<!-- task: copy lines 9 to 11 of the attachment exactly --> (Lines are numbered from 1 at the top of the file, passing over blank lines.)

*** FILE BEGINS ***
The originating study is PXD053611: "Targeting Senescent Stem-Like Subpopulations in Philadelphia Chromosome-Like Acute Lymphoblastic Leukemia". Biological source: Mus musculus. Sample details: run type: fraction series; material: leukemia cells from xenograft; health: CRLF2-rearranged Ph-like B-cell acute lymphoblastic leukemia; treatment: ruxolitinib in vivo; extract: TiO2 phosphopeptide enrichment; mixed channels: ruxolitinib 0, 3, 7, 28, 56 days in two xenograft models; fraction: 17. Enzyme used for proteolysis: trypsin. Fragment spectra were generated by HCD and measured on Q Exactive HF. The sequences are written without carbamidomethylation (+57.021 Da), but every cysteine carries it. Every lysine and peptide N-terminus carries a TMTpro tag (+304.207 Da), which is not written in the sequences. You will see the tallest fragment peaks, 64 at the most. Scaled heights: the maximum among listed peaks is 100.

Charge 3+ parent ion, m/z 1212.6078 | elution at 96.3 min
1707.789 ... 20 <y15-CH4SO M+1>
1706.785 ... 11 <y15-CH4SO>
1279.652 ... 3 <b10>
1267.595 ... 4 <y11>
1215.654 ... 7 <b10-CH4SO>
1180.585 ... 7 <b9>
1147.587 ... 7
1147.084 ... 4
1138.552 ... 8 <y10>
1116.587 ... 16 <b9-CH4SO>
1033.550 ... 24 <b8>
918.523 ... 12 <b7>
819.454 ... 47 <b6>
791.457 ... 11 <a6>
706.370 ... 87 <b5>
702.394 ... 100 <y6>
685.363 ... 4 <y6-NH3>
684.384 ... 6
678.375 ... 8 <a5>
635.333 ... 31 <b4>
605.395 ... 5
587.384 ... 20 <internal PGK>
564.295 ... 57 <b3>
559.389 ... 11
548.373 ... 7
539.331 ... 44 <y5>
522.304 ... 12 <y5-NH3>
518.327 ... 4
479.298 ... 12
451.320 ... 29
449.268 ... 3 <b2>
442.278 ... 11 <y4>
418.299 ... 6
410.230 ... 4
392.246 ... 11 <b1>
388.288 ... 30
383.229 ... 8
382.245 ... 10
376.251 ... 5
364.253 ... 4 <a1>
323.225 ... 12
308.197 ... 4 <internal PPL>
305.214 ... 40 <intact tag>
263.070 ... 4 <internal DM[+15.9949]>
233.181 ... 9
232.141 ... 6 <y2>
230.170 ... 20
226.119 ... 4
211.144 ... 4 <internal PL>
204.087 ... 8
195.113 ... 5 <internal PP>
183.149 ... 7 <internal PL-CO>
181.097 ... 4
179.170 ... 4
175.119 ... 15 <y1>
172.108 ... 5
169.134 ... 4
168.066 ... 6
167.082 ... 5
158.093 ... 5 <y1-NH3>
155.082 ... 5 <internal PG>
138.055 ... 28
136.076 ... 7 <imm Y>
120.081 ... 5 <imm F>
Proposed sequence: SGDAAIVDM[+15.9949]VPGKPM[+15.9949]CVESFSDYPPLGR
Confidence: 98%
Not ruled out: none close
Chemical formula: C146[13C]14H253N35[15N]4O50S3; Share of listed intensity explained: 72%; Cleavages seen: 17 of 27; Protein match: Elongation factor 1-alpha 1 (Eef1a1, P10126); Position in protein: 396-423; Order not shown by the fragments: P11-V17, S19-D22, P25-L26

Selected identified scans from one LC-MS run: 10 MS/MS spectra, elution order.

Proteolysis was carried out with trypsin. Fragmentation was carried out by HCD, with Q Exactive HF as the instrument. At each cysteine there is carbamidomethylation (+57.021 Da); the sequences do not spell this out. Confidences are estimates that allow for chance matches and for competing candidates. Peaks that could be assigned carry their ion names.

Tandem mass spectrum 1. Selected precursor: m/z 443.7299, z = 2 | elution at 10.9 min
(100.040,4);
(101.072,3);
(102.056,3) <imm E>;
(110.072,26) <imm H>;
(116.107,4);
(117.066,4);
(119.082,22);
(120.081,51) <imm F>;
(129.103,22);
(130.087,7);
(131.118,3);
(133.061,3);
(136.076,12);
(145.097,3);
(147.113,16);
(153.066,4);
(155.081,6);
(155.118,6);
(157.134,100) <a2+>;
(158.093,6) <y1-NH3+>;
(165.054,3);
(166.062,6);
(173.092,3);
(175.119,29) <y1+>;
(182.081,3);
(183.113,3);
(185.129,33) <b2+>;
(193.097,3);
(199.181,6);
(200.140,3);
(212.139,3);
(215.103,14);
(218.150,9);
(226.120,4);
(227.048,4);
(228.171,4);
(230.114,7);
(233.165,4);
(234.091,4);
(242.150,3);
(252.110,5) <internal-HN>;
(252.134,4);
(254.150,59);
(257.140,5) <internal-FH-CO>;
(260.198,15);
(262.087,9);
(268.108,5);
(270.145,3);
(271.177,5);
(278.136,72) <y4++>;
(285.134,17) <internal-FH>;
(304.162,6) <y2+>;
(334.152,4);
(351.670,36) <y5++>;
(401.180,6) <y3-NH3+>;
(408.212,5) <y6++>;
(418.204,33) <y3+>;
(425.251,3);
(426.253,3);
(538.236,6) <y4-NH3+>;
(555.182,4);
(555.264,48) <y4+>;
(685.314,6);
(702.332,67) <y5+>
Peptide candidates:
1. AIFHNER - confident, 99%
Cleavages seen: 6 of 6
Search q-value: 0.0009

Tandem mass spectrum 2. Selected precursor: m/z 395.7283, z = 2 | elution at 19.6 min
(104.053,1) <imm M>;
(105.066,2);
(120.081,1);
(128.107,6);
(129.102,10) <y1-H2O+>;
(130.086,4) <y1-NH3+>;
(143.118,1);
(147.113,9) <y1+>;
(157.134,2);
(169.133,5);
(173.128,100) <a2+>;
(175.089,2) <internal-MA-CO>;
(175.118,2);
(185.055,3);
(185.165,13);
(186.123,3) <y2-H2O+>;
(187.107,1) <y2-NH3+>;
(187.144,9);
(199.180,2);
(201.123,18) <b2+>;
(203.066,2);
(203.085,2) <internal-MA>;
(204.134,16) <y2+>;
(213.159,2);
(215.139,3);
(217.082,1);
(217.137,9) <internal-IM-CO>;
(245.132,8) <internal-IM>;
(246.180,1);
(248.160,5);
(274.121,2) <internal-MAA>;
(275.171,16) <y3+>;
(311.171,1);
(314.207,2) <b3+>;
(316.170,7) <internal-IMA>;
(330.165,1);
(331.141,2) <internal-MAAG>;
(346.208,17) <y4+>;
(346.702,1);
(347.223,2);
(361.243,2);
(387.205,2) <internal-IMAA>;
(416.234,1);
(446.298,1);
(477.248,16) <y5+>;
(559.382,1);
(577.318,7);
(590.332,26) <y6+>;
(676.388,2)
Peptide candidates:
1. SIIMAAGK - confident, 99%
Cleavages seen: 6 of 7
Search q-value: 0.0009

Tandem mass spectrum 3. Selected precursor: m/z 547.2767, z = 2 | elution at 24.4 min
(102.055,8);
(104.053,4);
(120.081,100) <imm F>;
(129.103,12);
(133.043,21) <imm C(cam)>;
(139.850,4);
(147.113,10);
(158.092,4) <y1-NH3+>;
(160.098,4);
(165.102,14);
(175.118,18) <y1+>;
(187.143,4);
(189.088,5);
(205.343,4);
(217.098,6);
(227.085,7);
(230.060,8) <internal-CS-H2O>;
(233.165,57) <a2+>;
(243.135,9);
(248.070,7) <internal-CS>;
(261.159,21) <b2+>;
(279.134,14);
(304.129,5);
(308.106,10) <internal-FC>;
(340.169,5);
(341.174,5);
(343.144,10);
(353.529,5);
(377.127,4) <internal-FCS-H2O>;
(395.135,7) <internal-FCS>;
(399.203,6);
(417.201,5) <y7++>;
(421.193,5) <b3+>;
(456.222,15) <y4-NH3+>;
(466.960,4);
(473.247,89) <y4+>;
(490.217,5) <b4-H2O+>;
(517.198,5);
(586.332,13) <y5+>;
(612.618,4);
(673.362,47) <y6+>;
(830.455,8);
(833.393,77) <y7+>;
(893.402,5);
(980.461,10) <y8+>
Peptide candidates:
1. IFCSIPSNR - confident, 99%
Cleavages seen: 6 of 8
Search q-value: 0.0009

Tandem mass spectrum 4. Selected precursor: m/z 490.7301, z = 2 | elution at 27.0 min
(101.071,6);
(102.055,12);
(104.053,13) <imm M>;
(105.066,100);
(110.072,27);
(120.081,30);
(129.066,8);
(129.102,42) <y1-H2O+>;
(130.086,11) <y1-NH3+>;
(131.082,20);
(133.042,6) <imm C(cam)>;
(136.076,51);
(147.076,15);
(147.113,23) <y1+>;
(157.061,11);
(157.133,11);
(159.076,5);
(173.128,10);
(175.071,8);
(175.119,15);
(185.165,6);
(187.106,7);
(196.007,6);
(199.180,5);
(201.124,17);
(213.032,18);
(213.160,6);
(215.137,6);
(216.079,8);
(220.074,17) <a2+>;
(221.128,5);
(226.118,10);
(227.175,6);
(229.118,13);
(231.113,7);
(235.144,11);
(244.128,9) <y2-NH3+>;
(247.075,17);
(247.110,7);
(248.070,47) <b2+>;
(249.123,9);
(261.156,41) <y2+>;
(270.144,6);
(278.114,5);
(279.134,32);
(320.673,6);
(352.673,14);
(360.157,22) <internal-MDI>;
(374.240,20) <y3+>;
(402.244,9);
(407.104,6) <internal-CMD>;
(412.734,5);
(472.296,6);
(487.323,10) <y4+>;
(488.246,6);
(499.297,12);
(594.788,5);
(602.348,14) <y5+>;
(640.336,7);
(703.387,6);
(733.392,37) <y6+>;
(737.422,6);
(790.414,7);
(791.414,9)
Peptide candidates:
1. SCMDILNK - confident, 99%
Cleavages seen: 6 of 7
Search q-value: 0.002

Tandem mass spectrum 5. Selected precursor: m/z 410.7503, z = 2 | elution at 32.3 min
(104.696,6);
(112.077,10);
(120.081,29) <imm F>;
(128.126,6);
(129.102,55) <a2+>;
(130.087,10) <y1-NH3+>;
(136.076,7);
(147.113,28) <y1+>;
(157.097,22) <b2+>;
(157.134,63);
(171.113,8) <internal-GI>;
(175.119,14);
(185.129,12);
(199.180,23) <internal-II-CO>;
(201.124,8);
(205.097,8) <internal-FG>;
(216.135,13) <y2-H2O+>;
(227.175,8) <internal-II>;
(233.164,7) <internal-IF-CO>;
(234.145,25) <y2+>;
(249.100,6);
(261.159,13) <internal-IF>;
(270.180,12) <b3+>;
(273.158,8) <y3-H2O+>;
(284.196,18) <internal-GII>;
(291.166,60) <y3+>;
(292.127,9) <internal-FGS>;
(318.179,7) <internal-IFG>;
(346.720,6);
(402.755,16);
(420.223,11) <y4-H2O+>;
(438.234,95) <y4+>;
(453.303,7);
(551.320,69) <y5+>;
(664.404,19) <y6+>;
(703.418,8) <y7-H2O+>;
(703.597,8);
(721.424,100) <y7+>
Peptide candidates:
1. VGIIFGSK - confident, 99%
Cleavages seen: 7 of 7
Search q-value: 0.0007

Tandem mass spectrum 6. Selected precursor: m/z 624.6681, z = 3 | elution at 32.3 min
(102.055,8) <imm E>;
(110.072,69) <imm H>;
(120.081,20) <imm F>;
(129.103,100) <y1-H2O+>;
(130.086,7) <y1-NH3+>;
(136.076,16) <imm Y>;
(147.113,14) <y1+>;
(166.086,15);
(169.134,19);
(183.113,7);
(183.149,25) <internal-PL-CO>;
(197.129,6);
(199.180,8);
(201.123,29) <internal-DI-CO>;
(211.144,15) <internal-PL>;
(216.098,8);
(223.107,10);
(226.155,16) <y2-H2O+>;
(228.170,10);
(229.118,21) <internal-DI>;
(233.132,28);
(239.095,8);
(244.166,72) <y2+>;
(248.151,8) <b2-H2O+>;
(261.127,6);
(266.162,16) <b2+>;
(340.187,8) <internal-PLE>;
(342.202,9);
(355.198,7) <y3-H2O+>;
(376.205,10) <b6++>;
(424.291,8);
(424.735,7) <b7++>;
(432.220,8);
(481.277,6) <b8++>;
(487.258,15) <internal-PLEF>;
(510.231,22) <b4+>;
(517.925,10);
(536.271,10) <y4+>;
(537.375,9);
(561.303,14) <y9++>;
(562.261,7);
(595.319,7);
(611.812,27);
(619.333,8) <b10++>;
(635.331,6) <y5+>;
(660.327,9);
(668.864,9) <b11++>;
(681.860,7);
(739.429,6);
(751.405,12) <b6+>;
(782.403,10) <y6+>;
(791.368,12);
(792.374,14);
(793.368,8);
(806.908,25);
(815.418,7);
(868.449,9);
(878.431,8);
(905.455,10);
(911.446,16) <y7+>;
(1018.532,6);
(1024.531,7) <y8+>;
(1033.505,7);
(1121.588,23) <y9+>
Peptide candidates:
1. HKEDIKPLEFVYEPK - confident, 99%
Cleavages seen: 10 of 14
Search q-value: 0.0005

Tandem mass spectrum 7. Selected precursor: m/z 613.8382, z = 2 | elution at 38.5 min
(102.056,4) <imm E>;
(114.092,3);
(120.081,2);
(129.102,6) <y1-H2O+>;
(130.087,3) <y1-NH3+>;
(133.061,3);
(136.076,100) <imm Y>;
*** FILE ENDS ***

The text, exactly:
1147.587 ... 7
1147.084 ... 4
1138.552 ... 8 <y10>